Driving down the expressway this morning, I saw a sign that pulled me right out of that winter slump.
That’s right! Baseball is right around the corner and this baseball fanatic is renewed with such early signs.
However, I can’t help but shake my head at this year’s Cub ad campaign. It is obviously done from a symbolic frame so what is that saying to Cub fans?
Who cares about the game – call in sick and go frolic in a park fit for Heaven. Who cares about what the Cubs do – take that vacation and get a tan. Who cares that they’ve won 2 straight division titles, there has been huge disappointment in the playoffs, and the fans have huge expectations for a team that has mentally killed so many — get crazy and wild in the park without worry of someone knowing.
Maybe I’m just a little angry about the past 100+ years and that I expected intensity and I expected some thunder in the campaign, but it frustrating that the focus is on everything but the team.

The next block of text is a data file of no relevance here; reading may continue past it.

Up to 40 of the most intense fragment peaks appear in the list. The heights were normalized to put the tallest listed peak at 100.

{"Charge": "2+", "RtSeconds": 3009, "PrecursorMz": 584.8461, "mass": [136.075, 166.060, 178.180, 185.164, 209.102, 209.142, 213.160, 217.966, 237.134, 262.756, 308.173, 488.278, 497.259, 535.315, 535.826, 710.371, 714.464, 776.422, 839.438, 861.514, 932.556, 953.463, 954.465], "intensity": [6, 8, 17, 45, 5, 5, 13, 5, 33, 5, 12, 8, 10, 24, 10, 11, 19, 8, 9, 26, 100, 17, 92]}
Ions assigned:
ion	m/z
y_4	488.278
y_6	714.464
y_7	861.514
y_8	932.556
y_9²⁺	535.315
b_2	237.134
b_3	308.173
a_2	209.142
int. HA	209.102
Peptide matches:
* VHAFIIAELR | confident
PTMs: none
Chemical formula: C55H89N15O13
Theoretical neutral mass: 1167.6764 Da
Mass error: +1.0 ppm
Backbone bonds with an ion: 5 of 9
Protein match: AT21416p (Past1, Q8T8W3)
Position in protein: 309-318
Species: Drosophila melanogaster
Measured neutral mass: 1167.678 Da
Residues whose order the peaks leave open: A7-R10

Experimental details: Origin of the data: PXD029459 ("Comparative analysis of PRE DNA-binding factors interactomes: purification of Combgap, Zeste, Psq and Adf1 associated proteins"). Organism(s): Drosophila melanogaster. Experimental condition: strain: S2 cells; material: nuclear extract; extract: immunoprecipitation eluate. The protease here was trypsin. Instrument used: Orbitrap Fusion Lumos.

However, I’ll say this about the campaign: it has me thinking about decisions that I make as an administrator. How many decisions do I make from a structural or human resource frame (the two I tend to focus on most) without taking into account the political and the symbolic (Bolman and Deal)?
When I look at the symbolic implications of that campaign, it shows the power of the symbolic frame and just how important it is to think about what people will interpret in decisions. For example, what can be interpreted from the design and creation of our March 2nd Mini-Conference? the student designed image? the sessions? the structure of the day? What is it saying to our educators?
Regardless of position, what do your decisions day symbolically? What do the images, banners, and other design factors say to your students when they enter your classroom? How about the structure of the room? What does it say? How about your office? Your door?